The couple wasted no time brainstorming their front-yard redo—compiling magazine clippings, lists of water-wise plants, and sketches for a custom fence. After settling on a Provence-inspired landscape featuring a circular pea-gravel center framed by white fencing and shrub borders, they delegated the hardscaping to the local contractor who had remodeled their kitchen. His team hand-removed the sod and lightly graded, before pouring pea gravel over a bed of landscape fabric for the courtyard, and erecting a wood-slat fence with masonry corner posts.

Shown: The kitchen window offers a view of the pink-flowering ‘Eden’ rose that climbs the pergola.

Antique Finds

Photo by Mark Lohman

“We really wanted the colors to be muted and soft, reminiscent of the French countryside,” says Lidy of a plant palette that includes silvery-leaved ‘Little Ollie’ olive trees and variegated ‘Silversheen’ pittosporum, alongside a mix of Spanish lavenders, ball-shaped Japanese boxwood, and masses of fragrant rosemary.

Shown: A potting bench off one side of the back patio gives Lidy a spot to display her latest antique finds.

Slatted Front Fence

Photo by Mark Lohman

At the courtyard’s center stands a fruitless ‘Wilsonii’ olive tree, not far from an IKEA patio set—a thrifty choice for a French-antiques dealer, but as Lidy jokes, “I didn’t want to lose sleep, in the event that someone hoisted it over the fence.” On Saturday mornings, you’ll often find the couple here drinking coffee together. “It’s a great place to sit and talk about garden plans,” says Lidy, “especially in early spring, when we’re working in front and figuring out which plants to add, move, or cut back.”

Shown: At 30 inches tall, with evergreen plantings on both sides, the slatted front fence offers just enough year-round privacy without totally blocking the view from the street.

Pea-Gravel Courtyard

Photo by Mark Lohman

Their recent front-yard makeover is just another evolution; gardens never stop changing, after all. “Tastes evolve,” John says matter-of-factly. “Some plants work out, others don’t.” No garden is ever really done—and for their part, Lidy and John wouldn’t have it any other way.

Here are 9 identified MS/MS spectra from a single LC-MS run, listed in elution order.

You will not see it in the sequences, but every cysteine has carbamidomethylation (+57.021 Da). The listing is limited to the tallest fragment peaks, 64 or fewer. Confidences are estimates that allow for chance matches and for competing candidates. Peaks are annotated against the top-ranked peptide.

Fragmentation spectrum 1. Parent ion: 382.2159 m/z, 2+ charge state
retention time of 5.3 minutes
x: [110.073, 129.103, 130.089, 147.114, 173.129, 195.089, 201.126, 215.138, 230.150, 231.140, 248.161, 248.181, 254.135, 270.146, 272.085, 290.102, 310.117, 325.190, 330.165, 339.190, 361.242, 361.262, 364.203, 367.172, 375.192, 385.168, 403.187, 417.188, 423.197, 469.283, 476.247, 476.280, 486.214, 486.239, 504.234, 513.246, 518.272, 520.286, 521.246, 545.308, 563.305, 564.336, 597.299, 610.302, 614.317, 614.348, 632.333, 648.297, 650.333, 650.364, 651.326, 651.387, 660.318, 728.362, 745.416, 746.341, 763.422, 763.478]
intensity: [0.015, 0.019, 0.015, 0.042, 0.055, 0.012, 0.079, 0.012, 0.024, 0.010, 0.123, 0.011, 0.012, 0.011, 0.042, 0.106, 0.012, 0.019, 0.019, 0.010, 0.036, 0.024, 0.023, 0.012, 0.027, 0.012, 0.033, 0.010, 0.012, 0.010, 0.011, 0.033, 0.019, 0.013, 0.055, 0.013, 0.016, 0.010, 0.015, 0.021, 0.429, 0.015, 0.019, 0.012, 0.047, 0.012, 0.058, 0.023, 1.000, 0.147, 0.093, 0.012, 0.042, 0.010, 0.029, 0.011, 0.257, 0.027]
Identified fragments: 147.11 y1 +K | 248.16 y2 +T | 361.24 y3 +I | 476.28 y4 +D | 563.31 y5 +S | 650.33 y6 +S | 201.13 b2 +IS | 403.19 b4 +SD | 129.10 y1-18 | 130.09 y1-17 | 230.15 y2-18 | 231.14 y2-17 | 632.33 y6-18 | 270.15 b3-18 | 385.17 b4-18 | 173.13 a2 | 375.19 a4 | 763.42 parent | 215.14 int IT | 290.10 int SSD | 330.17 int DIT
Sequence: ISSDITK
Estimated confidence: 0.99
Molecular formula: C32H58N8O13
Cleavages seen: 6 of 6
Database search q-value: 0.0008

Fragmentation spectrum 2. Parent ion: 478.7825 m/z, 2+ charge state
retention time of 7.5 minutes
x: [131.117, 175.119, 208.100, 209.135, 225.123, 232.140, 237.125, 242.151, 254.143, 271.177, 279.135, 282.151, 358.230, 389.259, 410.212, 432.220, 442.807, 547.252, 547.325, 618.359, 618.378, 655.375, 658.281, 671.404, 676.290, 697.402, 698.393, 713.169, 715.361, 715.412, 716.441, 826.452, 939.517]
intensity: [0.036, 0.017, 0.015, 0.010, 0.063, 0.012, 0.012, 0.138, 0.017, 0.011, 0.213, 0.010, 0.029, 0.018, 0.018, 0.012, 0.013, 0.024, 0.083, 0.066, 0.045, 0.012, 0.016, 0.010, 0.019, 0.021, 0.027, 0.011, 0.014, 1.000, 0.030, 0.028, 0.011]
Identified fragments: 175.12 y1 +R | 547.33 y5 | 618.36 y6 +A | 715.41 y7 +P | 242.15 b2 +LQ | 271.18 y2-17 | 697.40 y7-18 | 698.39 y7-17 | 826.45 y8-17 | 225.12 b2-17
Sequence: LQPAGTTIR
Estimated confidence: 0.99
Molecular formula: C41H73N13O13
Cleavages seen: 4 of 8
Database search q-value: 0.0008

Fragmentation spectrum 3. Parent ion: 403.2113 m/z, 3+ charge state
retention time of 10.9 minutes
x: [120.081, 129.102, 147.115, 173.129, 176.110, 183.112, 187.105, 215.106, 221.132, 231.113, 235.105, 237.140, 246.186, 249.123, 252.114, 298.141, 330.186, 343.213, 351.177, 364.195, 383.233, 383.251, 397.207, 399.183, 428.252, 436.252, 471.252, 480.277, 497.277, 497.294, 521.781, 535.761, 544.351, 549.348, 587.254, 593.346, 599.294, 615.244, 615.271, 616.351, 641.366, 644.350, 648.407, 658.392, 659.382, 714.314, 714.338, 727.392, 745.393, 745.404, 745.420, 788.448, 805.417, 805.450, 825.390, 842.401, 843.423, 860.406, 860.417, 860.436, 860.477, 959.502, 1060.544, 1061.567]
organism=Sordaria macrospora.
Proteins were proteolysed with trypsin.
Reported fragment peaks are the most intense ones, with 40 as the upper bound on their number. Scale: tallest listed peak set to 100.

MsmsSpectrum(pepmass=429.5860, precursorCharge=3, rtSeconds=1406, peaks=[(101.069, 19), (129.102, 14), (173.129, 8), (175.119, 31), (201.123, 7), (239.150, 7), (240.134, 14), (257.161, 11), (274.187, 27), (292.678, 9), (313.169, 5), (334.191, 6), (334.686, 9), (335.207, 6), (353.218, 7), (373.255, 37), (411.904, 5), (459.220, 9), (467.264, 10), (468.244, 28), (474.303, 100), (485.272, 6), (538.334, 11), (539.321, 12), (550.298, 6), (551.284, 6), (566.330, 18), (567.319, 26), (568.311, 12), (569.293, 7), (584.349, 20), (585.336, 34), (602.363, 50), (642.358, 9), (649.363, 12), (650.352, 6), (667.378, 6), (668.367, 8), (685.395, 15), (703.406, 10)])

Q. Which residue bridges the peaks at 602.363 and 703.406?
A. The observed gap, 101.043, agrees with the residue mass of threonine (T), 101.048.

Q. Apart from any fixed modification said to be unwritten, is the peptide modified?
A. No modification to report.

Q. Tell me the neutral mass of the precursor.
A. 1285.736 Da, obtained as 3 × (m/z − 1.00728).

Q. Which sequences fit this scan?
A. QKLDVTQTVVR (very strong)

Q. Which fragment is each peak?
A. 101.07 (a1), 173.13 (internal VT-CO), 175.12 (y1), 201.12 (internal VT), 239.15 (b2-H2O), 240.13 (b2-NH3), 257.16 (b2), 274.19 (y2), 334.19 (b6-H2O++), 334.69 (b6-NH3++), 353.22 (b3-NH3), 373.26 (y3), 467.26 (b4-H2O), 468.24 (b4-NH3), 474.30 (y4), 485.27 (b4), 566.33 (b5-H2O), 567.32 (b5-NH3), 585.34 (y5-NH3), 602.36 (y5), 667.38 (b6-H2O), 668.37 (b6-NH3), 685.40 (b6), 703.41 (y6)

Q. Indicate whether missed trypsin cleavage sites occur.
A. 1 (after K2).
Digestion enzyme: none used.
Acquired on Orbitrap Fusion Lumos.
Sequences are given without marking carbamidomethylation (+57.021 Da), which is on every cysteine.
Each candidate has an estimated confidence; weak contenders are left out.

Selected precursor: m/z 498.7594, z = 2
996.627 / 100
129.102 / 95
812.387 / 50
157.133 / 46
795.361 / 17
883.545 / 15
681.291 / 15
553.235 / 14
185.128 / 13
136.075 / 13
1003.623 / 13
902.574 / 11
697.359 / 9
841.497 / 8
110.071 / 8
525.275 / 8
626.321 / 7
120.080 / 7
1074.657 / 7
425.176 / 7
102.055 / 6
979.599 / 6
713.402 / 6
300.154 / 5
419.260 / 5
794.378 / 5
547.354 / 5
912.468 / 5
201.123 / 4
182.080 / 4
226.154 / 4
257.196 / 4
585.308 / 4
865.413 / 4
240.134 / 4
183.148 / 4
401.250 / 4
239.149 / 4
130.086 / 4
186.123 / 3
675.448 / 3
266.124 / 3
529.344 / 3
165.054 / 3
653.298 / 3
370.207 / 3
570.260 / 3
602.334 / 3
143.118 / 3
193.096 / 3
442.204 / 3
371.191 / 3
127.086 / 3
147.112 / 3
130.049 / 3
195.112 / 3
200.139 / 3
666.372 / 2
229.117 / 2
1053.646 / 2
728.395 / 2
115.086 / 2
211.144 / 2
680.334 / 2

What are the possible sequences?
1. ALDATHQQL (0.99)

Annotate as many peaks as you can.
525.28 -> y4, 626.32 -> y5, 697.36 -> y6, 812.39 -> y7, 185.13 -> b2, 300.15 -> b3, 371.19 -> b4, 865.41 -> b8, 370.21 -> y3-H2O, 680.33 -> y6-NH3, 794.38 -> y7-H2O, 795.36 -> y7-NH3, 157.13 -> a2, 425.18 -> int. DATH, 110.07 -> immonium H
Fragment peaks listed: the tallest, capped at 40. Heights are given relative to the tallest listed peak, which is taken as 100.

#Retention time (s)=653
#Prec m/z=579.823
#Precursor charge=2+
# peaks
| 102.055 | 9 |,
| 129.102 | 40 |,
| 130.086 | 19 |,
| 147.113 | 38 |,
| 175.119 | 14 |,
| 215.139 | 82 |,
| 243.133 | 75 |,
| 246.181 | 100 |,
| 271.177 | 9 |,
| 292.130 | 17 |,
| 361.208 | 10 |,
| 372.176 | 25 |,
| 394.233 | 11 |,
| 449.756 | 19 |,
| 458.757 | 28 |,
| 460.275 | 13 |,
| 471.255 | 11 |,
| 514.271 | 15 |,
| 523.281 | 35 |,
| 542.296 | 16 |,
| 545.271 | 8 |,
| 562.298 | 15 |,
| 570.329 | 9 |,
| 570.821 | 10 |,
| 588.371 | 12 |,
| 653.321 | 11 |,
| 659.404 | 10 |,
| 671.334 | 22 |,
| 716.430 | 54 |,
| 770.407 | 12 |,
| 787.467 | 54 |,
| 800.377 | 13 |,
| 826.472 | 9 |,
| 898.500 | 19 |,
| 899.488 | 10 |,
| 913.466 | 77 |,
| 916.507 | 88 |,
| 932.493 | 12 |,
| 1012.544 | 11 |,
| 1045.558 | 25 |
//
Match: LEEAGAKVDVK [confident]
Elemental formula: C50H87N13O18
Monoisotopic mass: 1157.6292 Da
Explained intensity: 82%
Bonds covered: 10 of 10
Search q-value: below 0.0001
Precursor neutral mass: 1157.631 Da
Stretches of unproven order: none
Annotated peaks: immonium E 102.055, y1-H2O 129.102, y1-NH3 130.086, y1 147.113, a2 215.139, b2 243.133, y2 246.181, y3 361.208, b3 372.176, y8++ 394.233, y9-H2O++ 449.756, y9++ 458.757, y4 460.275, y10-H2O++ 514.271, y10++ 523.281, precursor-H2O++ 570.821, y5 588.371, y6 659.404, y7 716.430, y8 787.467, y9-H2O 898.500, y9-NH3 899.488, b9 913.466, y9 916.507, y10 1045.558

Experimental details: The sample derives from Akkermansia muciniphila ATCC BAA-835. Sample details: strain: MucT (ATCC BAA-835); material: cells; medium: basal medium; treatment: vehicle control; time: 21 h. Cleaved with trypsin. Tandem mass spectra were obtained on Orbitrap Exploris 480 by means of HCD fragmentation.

Shown: A severe drought spurred the decision to replace a traditional front lawn with a pea-gravel courtyard and water-wise plantings.

Garden Plan

Illustration by Ian Worpole

Two garden styles duke it out on this snug 60-by-100-foot lot. In front, drought-tolerant plants encircling a gravel courtyard offset the water demands of the backyard’s lawn and flower-packed borders. A garden house in back serves as a home workspace, while multiple seating areas—including a tree bench and dining sets on the pergola-covered patio, the back deck, and the gravel courtyard in front—encourage outdoor living nearly year-round.

A. In a shady corner of the backyard, a gnarly old ginkgo ringed by a tree bench shelters the entry to the garden house.

B. Perfect for a party, the long wood farm table beneath the back pergola seats a crowd. A potting bench off one side of the back patio gives Lidy a spot to display her latest antique finds.

C. Salt air gave the existing wood deck such a beating that John eventually rebuilt it using composite boards.

D. The back-garden flower beds bloom in a serene palette of white, pink, and blue. Here, sun-loving foxglove spires and blue larkspur mingle with billowy pink evening primrose and violet petunias.

E. A ‘Sterling Silver’ hybrid tea rose, a magenta-flowering butterfly bush, and lavenders surround a painted bench that John built to replicate a vintage one Lidy sold through her antiques business.

F. Drought-tolerant shrubs and trees, including rosemary, pittosporum, and lavender; potted lemons; and a front-and-center, nonfruiting ‘Wilsonii’ olive tree form the backbone of the front yard’s Provence-inspired planting scheme. At 30 inches tall, with evergreen plantings on both sides, the slatted front fence offers just enough year-round privacy without totally blocking the view from the street.

G. Semiprivate seating makes the front garden an inviting spot for morning coffee, reading, and neighborly conversation.